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Ankar Sheng
(Whiskyjack) - MLife

Locale: The Canadian Shield
Desert hiking on 06/13/2010 00:31:15 MDT Print View

I've never traveled in a desert before, there's over 110,000 lakes in my province so getting water is never an issue. How do you survive where water is scares? I imagine there's some careful planning of the route, carrying a reservoir, ect. But I'd like to hear the details of how it's done.

Ben 2 World
(ben2world) - MLife

Locale: So Cal
Re: Desert hiking on 06/13/2010 00:41:36 MDT Print View

Some options:

1. Store quantities of water in your car and combine driving with hiking -- using the car as a sort of home base for different 1-2 day hikes.

2. Cache water beforehand.

3. Suck it up and carry more water -- within reason.

Bob Gross
(--B.G.--) - F

Locale: Silicon Valley
Re: Desert hiking on 06/13/2010 01:35:31 MDT Print View

Depending on which desert, there might be more water than you think, but it is hidden.

I was doing a one-day ascent in Death Valley National Park. We started with 3 quarts of water per person. After about ten miles, we knew where a good water spring was, so we filled up water there, leaving with at least 6 quarts per person. That lasted us for the next 13 miles to the finish. I think I had about a quart remaining.

--B.G.--

David Chenault
(DaveC) - BPL Staff - F

Locale: Crown of the Continent
re: water on 06/13/2010 07:09:49 MDT Print View

Do lots of homework. Know where the definitive water sources are, then carry what you need. In the Grand Canyon I routinely carried six liters.

Having a light pack is rather nice here, not only to make room for water, but to let you hike further in a day and thus link up sources faster and more easily.

Piper S.
(sbhikes) - F

Locale: Santa Barbara (Name: Diane)
Re: re: water on 06/13/2010 19:21:39 MDT Print View

Yeah, what David says.

I rarely hike anywhere in Southern California without knowing in advance where the water sources are and what the water situation is like at the time of year I plan to go. Some years are drier than others and somewhat reliable sources can dry up.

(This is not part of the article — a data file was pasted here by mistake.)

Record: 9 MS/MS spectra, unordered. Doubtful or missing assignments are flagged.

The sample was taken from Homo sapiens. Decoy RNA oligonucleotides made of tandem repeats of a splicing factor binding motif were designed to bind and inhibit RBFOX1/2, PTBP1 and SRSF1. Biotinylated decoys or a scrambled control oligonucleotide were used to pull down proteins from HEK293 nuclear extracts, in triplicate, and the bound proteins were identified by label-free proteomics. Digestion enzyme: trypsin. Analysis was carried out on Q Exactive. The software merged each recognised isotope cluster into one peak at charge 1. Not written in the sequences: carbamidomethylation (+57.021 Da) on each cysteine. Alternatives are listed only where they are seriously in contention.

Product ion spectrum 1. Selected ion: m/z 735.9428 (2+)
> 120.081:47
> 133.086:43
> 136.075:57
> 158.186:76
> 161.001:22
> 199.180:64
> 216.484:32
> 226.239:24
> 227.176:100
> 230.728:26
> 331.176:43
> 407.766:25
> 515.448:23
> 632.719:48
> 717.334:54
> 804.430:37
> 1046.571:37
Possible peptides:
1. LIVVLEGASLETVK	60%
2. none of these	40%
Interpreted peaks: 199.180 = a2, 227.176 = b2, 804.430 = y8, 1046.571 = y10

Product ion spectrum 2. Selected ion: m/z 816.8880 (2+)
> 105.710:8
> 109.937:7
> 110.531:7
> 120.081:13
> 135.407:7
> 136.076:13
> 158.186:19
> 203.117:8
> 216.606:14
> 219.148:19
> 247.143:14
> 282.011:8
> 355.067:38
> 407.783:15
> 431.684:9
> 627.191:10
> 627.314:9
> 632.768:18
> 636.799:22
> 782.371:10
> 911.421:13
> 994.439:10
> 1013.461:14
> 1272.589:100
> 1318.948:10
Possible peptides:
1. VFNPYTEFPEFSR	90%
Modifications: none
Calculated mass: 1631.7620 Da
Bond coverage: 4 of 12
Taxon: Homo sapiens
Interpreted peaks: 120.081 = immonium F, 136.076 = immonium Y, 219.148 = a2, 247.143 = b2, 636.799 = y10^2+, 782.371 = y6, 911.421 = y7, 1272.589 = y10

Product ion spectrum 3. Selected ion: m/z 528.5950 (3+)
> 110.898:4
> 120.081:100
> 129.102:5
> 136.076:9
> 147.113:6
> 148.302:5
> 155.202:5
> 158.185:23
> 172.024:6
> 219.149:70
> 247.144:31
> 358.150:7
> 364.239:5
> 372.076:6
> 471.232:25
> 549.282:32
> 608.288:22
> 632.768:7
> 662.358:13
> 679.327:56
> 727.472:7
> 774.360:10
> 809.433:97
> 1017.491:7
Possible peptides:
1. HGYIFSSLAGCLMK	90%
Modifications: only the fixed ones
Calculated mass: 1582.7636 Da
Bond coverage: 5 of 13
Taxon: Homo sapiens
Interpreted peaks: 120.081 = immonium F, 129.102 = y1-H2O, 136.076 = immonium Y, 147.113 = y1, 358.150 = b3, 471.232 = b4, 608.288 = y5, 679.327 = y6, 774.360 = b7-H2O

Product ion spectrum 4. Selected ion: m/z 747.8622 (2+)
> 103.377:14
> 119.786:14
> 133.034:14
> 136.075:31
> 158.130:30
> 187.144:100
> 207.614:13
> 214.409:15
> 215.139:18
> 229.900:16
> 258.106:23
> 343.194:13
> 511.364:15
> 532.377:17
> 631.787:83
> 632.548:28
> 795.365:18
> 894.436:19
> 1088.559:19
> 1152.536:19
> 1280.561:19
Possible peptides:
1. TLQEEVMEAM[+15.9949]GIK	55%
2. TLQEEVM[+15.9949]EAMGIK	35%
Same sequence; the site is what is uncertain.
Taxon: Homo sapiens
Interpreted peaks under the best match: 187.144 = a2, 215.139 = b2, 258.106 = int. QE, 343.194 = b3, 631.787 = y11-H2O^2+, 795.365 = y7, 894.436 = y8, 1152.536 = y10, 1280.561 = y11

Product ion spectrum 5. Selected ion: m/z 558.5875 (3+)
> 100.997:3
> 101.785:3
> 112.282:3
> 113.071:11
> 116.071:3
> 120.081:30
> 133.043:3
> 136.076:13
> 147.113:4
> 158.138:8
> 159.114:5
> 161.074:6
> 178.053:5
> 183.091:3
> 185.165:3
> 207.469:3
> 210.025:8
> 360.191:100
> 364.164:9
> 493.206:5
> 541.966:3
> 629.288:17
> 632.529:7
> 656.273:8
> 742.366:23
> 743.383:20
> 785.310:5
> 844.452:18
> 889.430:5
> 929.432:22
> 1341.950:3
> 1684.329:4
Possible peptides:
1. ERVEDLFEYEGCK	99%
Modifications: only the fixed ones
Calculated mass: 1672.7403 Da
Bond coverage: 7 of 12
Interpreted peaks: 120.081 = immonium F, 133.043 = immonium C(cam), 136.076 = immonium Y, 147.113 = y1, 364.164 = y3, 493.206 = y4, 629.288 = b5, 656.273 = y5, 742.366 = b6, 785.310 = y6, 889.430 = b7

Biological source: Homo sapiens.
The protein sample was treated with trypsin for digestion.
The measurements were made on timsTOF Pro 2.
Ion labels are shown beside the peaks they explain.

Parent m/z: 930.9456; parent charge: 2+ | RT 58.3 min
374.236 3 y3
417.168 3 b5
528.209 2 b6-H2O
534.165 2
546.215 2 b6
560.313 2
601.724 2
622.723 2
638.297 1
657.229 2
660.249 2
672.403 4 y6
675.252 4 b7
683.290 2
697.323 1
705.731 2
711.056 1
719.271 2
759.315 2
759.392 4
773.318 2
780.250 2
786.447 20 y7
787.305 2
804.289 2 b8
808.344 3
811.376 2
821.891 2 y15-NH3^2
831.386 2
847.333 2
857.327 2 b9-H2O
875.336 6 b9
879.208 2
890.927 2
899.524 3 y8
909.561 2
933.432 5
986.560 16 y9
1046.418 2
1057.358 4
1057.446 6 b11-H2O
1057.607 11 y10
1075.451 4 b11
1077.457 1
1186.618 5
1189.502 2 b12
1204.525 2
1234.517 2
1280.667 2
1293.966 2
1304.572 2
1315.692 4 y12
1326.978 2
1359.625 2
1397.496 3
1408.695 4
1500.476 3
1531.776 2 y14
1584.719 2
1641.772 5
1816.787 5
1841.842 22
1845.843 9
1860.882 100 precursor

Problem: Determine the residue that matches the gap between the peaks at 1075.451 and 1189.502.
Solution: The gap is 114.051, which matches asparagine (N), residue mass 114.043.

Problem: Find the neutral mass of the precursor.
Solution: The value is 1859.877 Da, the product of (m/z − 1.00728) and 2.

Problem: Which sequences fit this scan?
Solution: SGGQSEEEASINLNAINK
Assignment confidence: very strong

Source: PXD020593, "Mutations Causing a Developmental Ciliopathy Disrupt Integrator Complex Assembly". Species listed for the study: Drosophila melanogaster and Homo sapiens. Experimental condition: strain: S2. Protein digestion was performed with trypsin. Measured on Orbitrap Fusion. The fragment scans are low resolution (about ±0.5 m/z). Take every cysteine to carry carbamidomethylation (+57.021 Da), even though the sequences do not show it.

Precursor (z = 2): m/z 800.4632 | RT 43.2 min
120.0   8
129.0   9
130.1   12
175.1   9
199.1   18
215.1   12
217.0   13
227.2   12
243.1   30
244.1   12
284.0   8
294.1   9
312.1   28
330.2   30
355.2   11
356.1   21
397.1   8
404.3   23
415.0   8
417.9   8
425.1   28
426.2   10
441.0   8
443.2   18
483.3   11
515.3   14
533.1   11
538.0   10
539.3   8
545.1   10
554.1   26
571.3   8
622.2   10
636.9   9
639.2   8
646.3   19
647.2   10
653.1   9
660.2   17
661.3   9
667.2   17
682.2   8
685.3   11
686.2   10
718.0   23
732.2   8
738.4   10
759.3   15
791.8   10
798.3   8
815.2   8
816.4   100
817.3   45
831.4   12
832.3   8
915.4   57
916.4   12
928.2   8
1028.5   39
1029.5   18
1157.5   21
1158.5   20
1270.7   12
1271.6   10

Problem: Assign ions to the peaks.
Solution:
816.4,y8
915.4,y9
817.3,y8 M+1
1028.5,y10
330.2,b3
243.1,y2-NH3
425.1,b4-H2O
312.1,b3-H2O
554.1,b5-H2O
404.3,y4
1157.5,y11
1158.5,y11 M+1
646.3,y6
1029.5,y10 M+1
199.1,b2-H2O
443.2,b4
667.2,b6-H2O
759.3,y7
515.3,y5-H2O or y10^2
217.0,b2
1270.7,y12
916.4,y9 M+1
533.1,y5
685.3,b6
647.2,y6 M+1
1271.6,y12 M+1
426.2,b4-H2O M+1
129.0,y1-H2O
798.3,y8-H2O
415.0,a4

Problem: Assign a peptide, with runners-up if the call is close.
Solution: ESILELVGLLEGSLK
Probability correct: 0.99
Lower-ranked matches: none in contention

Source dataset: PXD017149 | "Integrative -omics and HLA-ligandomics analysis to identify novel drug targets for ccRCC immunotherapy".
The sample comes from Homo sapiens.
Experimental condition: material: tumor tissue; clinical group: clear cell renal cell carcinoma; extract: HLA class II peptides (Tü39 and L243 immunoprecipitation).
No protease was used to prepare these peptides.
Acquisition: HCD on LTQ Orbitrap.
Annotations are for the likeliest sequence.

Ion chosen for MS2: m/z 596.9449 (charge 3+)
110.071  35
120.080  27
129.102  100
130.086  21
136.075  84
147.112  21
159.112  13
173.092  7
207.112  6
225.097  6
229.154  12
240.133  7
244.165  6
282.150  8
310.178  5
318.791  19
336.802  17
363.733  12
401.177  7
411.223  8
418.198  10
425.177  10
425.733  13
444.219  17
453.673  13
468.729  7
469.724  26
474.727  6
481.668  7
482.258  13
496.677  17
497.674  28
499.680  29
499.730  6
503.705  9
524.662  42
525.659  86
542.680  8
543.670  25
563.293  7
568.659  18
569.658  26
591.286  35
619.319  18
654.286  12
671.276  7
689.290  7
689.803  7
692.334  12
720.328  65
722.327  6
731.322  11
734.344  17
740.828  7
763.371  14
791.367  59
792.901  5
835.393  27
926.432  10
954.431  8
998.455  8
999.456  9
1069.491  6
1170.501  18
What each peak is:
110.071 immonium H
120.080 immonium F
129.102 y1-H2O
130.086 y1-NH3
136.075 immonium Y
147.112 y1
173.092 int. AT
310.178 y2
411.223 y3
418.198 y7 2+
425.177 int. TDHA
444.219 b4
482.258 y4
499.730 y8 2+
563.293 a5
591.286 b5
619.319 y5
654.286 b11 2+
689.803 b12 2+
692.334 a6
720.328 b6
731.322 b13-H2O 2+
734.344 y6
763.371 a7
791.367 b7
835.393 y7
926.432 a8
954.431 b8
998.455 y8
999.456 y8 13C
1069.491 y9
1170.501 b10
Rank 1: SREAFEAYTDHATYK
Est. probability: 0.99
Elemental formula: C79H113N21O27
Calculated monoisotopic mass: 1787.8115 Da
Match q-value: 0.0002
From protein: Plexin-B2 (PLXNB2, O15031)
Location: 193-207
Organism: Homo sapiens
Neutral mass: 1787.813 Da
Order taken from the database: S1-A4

A topo map will show you intermittent water sources, but you have to find out when they have water and when they don't, and additionally get an idea of this year's water availability. Topo maps will also show springs. Sometimes these springs barely drip.

Good to bring a filter if you have to drink from an algae-filled or scummy source. Don't be surprised if a lot of your water will come from cattle troughs, too. These are often really good sources. Look for what is feeding the trough and get the water from the source instead of the trough. Another man-made source is called a guzzler. This is a type of rainwater cistern.

You could probably ask a ranger about water sources in the area you plan to visit, or locals if you can find a web site.

Doug Johnson
(djohnson) - MLife

Locale: Washington State
Re: Re: re: water on 06/13/2010 19:53:08 MDT Print View

I'm like you Ankar- I grew up hiking in Washington where water is a non-issue. But after 20+ desert trips and living in Bryce Canyon for a summer, I've learned to respect the H2O.

I always inquire locally when I can and get the best topo maps and read all the guide books and online reports I can find. Usually the maps show some water sources but I mark them with other local spots and find out all I can from rangers and other hikers. A the same time I'm looking for cool camping spots, side trips, slots, secret routes, ruins, rock art, and whatever cool secrets I can find. From my experience, there are always more cool secrets in the desert and that's part of the fun.

You carry LOTS of water, depending on the hike and location. And you have to hike smart, filling up at every opportunity when it's scarce and keeping your eyes peeled for water holes. If the water is minimal, it definitely makes sense to stay within hiking distance of the water source (or a vehicle cache) but I've rarely had this necessity. I have hiked 8+ miles to get water though. You have to plan ahead.

My gear changes in the desert a bit. For one, I ditch the frameless pack for one with a frame for carry multiple liters of water. My Gossamer Gear Mariposa is my go-to desert pack for this reason.

In the end, though, the water question is a small part of what makes desert hiking an absolute joy and a severe contrast from what I'm used to at home.

Best, Doug

Edited by djohnson on 06/13/2010 19:57:10 MDT.

obx hiker
(obxcola) - MLife

Locale: Outer Banks of North Carolina